Communication between nerve cells takes place by the release of neurotransmitters at synapses. Signaling can be extremely rapid - transmitting information via hundreds of action potentials per second. It is not possible to synthesize new synaptic vesicles at this pace, so rapid recycling is essential. Although endocytosis at the synapse is at the core of synaptic transmission, the exact mechanism of this process has continued for over 35 years without resolution.
Aim 1. In non-neuronal cells, clathrin is the central player in endocytosis. We will test the role of clathrin in synaptic recycling.
Aim 2. Adaptins are thought to collect cargo molecules for recycling and connect them to the clathrin coat. We will test the role of these complexes in localizing specific synaptic cargoes and in promoting endocytosis.
Aim 3. Synaptotagmin is not only the main calcium sensor in exocytosis, but also a central player in endocytosis at the synapse. We will examine the role of synaptotagmin in recruiting cargo and adapters into the endocytosis pathway.
Aim 4. Dynamin is thought to be required for pinching off endocytosing vesicles. However, dynamin is not required in yeast cells, and recent data indicate that dynamin might only be essential during high frequency stimulation at the synapse. We will examine the role of dynamin in synaptic recycling using null and temperature-sensitive dynamin mutations. There is growing evidence that understanding endocytosis will have direct impact on applied health research, since defects in endocytosis may play causative roles in many neuronal diseases, including Huntington's Disease, the ataxias, Parkinson's Disease, Hermansky-Pudlack syndrome, and Alzheimer's Disease. It is our hope that understanding the process of endocytosis may lead to drug therapies for these diseases in the future. Finally, in the course of resolving this biological question, we are developing innovative new techniques that will aid many other researchers to bring new scientific weapons to these and other problems.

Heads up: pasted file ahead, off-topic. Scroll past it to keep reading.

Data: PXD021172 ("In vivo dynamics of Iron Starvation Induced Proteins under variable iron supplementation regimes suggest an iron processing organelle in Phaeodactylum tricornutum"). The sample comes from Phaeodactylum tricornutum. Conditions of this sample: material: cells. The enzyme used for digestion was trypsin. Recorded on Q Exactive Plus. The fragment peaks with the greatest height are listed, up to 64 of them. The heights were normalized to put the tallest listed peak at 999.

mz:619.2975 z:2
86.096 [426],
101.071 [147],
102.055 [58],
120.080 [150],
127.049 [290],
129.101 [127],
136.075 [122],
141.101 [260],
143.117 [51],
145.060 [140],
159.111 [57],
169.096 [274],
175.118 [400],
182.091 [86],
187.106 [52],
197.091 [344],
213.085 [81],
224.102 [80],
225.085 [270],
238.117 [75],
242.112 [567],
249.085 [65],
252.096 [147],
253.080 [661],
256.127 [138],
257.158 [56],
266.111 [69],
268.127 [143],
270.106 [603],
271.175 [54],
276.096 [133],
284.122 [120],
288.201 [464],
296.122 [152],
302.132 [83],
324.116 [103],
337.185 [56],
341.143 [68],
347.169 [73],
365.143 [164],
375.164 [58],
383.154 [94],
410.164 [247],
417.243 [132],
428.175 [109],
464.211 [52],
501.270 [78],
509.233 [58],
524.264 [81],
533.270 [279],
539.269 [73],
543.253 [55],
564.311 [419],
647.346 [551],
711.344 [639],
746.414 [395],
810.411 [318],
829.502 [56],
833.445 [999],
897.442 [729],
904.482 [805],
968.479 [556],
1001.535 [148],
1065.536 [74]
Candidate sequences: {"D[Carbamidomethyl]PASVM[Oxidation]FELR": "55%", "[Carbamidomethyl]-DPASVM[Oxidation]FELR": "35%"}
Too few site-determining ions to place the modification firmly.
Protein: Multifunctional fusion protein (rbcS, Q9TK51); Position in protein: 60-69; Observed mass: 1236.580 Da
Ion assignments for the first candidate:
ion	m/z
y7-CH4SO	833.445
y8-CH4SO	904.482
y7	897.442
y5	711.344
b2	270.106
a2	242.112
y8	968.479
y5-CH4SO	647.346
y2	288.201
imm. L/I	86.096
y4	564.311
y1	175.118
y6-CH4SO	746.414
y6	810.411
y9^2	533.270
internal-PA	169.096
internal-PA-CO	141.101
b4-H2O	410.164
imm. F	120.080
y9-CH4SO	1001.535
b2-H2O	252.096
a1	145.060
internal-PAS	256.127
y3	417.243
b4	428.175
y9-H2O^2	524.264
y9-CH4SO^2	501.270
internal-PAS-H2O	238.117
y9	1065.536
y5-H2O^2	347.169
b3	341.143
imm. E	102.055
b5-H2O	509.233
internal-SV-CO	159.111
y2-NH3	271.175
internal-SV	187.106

Public Health Relevance

Nerve cells communicate via synaptic transmission, but defects in this process can lead to diseases of the nervous system, such as Parkinson's Disease and Alzheimer's Disease. By studying the basic processes of neurotransmission, we hope to understand the causes of neurodegenerative diseases as well as develop novel therapies.

Agency
National Institute of Health (NIH)
Institute
National Institute of Neurological Disorders and Stroke (NINDS)
Type
Research Project (R01)
Project #
5R01NS034307-18
Application #
8269720
Study Section
Synapses, Cytoskeleton and Trafficking Study Section (SYN)
Program Officer
Stewart, Randall R
Project Start
1995-09-01
Project End
2015-04-30
Budget Start
2012-05-01
Budget End
2013-04-30
Support Year
18
Fiscal Year
2012
Total Cost
$322,634
Indirect Cost
$108,259
Name
University of Utah
Department
Biology
Type
Schools of Arts and Sciences
DUNS #
009095365
City
Salt Lake City
State
UT
Country
United States
Zip Code
84112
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